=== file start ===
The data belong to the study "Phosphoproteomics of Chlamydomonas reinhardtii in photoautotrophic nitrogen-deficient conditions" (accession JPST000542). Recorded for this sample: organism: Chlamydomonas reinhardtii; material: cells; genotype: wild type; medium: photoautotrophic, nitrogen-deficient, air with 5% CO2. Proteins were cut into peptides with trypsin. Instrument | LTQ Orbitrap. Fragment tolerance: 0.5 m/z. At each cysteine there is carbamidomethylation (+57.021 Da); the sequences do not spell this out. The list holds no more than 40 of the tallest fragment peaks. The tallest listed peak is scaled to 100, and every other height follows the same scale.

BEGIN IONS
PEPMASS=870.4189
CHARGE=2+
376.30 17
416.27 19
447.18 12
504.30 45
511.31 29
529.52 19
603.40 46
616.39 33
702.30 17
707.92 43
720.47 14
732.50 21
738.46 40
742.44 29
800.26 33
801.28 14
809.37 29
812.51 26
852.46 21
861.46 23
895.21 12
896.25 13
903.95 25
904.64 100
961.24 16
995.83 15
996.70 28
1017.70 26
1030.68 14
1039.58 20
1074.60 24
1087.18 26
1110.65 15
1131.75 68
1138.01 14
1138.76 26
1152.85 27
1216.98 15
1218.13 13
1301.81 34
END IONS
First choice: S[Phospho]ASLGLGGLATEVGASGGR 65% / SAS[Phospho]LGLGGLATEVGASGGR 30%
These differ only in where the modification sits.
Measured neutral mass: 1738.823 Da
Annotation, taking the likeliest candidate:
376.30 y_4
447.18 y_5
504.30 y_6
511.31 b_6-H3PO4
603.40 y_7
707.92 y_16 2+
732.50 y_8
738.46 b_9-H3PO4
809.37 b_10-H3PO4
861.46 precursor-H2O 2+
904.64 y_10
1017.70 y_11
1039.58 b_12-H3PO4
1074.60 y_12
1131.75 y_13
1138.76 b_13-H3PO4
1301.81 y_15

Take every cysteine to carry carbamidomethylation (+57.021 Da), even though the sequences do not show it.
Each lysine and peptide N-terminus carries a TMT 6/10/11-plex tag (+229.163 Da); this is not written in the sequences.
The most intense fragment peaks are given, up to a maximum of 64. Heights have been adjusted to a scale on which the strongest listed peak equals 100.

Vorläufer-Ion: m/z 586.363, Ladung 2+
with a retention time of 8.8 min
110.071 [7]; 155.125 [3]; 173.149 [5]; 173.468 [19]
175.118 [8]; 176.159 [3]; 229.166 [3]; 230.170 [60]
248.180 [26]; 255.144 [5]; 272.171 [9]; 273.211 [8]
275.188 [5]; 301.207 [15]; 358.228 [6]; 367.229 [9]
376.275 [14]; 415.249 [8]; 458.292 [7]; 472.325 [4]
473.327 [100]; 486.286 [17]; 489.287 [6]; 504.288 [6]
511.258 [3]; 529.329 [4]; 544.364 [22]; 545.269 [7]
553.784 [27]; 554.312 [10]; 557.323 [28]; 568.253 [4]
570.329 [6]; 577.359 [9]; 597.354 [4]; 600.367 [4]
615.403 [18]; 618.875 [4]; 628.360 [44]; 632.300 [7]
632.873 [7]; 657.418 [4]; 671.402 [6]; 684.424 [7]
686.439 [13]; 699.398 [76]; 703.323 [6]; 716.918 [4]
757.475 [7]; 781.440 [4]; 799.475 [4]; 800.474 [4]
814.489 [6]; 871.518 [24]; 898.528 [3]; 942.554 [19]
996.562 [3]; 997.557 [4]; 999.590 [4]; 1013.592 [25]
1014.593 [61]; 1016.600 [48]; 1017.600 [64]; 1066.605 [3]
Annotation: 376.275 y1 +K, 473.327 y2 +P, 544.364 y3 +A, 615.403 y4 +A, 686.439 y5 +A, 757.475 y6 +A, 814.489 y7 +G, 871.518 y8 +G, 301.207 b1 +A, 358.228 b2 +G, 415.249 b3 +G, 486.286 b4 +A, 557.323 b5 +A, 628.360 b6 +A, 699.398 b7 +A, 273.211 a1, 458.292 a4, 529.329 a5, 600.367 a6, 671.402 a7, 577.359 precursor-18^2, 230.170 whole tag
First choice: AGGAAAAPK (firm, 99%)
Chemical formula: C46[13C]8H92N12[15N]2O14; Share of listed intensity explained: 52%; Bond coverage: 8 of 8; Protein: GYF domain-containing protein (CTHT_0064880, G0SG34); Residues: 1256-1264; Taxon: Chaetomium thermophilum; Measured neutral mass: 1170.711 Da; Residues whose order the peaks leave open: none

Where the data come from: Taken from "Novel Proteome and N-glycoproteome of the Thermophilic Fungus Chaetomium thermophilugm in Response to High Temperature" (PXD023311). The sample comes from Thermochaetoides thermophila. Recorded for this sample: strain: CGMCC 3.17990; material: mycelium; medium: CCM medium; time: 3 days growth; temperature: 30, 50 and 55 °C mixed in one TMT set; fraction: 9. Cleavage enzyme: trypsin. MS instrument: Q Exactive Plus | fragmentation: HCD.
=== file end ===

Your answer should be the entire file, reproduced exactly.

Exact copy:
The data belong to the study "Phosphoproteomics of Chlamydomonas reinhardtii in photoautotrophic nitrogen-deficient conditions" (accession JPST000542). Recorded for this sample: organism: Chlamydomonas reinhardtii; material: cells; genotype: wild type; medium: photoautotrophic, nitrogen-deficient, air with 5% CO2. Proteins were cut into peptides with trypsin. Instrument | LTQ Orbitrap. Fragment tolerance: 0.5 m/z. At each cysteine there is carbamidomethylation (+57.021 Da); the sequences do not spell this out. The list holds no more than 40 of the tallest fragment peaks. The tallest listed peak is scaled to 100, and every other height follows the same scale.

BEGIN IONS
PEPMASS=870.4189
CHARGE=2+
376.30 17
416.27 19
447.18 12
504.30 45
511.31 29
529.52 19
603.40 46
616.39 33
702.30 17
707.92 43
720.47 14
732.50 21
738.46 40
742.44 29
800.26 33
801.28 14
809.37 29
812.51 26
852.46 21
861.46 23
895.21 12
896.25 13
903.95 25
904.64 100
961.24 16
995.83 15
996.70 28
1017.70 26
1030.68 14
1039.58 20
1074.60 24
1087.18 26
1110.65 15
1131.75 68
1138.01 14
1138.76 26
1152.85 27
1216.98 15
1218.13 13
1301.81 34
END IONS
First choice: S[Phospho]ASLGLGGLATEVGASGGR 65% / SAS[Phospho]LGLGGLATEVGASGGR 30%
These differ only in where the modification sits.
Measured neutral mass: 1738.823 Da
Annotation, taking the likeliest candidate:
376.30 y_4
447.18 y_5
504.30 y_6
511.31 b_6-H3PO4
603.40 y_7
707.92 y_16 2+
732.50 y_8
738.46 b_9-H3PO4
809.37 b_10-H3PO4
861.46 precursor-H2O 2+
904.64 y_10
1017.70 y_11
1039.58 b_12-H3PO4
1074.60 y_12
1131.75 y_13
1138.76 b_13-H3PO4
1301.81 y_15

Take every cysteine to carry carbamidomethylation (+57.021 Da), even though the sequences do not show it.
Each lysine and peptide N-terminus carries a TMT 6/10/11-plex tag (+229.163 Da); this is not written in the sequences.
The most intense fragment peaks are given, up to a maximum of 64. Heights have been adjusted to a scale on which the strongest listed peak equals 100.

Vorläufer-Ion: m/z 586.363, Ladung 2+
with a retention time of 8.8 min
110.071 [7]; 155.125 [3]; 173.149 [5]; 173.468 [19]
175.118 [8]; 176.159 [3]; 229.166 [3]; 230.170 [60]
248.180 [26]; 255.144 [5]; 272.171 [9]; 273.211 [8]
275.188 [5]; 301.207 [15]; 358.228 [6]; 367.229 [9]
376.275 [14]; 415.249 [8]; 458.292 [7]; 472.325 [4]
473.327 [100]; 486.286 [17]; 489.287 [6]; 504.288 [6]
511.258 [3]; 529.329 [4]; 544.364 [22]; 545.269 [7]
553.784 [27]; 554.312 [10]; 557.323 [28]; 568.253 [4]
570.329 [6]; 577.359 [9]; 597.354 [4]; 600.367 [4]
615.403 [18]; 618.875 [4]; 628.360 [44]; 632.300 [7]
632.873 [7]; 657.418 [4]; 671.402 [6]; 684.424 [7]
686.439 [13]; 699.398 [76]; 703.323 [6]; 716.918 [4]
757.475 [7]; 781.440 [4]; 799.475 [4]; 800.474 [4]
814.489 [6]; 871.518 [24]; 898.528 [3]; 942.554 [19]
996.562 [3]; 997.557 [4]; 999.590 [4]; 1013.592 [25]
1014.593 [61]; 1016.600 [48]; 1017.600 [64]; 1066.605 [3]
Annotation: 376.275 y1 +K, 473.327 y2 +P, 544.364 y3 +A, 615.403 y4 +A, 686.439 y5 +A, 757.475 y6 +A, 814.489 y7 +G, 871.518 y8 +G, 301.207 b1 +A, 358.228 b2 +G, 415.249 b3 +G, 486.286 b4 +A, 557.323 b5 +A, 628.360 b6 +A, 699.398 b7 +A, 273.211 a1, 458.292 a4, 529.329 a5, 600.367 a6, 671.402 a7, 577.359 precursor-18^2, 230.170 whole tag
First choice: AGGAAAAPK (firm, 99%)
Chemical formula: C46[13C]8H92N12[15N]2O14; Share of listed intensity explained: 52%; Bond coverage: 8 of 8; Protein: GYF domain-containing protein (CTHT_0064880, G0SG34); Residues: 1256-1264; Taxon: Chaetomium thermophilum; Measured neutral mass: 1170.711 Da; Residues whose order the peaks leave open: none

Where the data come from: Taken from "Novel Proteome and N-glycoproteome of the Thermophilic Fungus Chaetomium thermophilugm in Response to High Temperature" (PXD023311). The sample comes from Thermochaetoides thermophila. Recorded for this sample: strain: CGMCC 3.17990; material: mycelium; medium: CCM medium; time: 3 days growth; temperature: 30, 50 and 55 °C mixed in one TMT set; fraction: 9. Cleavage enzyme: trypsin. MS instrument: Q Exactive Plus | fragmentation: HCD.